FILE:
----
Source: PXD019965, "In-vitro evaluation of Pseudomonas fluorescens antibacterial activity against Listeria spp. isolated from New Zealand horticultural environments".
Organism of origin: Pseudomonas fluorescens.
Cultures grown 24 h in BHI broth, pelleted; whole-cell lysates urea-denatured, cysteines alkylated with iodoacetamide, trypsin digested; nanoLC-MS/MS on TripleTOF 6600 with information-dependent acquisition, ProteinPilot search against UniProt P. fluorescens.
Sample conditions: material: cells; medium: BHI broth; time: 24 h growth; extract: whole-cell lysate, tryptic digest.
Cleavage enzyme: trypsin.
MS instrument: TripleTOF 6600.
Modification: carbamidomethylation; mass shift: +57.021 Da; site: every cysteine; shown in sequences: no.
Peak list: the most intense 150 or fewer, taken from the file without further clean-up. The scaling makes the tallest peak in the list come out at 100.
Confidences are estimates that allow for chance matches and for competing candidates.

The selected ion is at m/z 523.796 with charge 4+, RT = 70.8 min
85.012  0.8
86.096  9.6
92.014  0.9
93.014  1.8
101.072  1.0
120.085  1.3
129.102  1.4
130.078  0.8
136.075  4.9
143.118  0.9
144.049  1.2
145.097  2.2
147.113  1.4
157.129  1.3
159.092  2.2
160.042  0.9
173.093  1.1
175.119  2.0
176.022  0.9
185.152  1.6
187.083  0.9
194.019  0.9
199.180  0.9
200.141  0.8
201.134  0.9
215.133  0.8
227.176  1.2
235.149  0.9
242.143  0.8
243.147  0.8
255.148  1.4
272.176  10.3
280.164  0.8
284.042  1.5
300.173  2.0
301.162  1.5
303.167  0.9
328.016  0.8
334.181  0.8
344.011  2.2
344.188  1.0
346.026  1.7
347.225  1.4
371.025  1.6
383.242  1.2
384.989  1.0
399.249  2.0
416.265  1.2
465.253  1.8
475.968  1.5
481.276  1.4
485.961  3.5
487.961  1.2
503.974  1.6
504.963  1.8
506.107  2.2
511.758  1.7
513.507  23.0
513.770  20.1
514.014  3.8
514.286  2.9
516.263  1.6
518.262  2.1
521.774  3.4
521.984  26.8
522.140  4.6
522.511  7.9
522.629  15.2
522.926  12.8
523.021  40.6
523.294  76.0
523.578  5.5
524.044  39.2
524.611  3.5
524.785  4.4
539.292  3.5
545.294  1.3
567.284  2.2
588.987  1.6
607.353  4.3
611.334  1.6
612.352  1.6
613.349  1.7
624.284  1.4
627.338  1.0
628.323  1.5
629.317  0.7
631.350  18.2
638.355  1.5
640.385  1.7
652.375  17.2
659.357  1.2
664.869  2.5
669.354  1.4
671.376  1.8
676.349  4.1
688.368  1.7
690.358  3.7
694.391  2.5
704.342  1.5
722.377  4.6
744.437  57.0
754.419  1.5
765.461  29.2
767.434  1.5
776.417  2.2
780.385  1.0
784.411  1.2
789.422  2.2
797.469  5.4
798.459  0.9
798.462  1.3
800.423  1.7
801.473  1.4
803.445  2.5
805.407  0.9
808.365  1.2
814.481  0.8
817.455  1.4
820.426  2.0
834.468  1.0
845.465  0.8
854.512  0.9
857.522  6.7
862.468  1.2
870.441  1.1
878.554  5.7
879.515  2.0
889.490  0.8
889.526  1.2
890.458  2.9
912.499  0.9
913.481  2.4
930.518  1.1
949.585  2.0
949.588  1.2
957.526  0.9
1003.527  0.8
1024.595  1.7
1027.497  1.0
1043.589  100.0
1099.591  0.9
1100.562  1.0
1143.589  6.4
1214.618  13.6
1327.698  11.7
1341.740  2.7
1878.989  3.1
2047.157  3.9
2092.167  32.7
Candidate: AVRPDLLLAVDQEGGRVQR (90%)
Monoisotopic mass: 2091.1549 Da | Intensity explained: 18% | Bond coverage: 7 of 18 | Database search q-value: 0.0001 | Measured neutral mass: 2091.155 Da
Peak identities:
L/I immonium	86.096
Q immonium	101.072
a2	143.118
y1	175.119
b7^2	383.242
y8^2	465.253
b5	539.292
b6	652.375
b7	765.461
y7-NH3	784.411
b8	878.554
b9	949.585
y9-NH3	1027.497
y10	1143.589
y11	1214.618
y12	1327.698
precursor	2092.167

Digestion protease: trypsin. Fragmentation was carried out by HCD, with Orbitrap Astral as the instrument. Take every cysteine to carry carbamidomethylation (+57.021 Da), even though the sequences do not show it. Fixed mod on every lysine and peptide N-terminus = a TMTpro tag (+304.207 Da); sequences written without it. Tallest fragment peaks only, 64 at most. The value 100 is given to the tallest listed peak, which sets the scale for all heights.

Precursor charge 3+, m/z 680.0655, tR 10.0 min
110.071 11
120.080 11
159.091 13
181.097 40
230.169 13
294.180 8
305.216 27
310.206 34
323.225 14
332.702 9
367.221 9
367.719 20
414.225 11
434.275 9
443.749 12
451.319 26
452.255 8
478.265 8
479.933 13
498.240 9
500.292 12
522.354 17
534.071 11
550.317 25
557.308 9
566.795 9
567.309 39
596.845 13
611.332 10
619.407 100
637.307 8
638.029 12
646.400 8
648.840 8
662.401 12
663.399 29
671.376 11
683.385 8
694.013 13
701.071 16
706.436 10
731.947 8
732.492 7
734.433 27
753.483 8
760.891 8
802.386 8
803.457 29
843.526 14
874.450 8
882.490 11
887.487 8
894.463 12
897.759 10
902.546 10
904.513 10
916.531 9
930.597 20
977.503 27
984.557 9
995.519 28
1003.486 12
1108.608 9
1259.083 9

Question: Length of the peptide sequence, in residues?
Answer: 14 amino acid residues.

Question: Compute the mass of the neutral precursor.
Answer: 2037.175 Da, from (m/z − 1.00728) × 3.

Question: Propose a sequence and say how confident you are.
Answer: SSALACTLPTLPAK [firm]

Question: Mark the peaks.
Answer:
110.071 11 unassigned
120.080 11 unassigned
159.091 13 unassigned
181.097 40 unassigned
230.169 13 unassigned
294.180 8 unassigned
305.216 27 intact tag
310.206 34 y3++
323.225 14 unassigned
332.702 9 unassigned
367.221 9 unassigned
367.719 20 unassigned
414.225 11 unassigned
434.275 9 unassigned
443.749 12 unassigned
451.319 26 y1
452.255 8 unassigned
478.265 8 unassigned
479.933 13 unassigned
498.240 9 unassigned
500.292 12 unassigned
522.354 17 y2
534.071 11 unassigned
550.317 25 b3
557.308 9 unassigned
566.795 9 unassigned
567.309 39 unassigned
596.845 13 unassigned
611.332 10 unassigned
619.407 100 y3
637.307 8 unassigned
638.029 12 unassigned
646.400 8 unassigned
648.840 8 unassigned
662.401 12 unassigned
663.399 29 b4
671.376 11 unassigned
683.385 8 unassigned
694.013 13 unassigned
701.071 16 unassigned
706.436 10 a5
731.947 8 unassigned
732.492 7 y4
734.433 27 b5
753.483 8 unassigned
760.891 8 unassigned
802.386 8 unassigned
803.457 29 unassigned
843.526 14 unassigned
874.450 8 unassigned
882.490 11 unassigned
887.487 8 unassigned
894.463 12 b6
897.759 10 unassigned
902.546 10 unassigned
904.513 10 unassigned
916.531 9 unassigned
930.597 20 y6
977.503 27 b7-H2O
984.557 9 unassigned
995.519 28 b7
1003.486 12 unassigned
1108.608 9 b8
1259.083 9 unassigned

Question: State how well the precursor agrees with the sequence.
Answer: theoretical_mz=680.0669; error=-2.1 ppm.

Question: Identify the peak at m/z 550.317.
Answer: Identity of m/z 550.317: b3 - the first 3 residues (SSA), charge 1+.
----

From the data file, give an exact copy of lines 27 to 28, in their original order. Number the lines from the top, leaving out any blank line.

173.093  1.1
175.119  2.0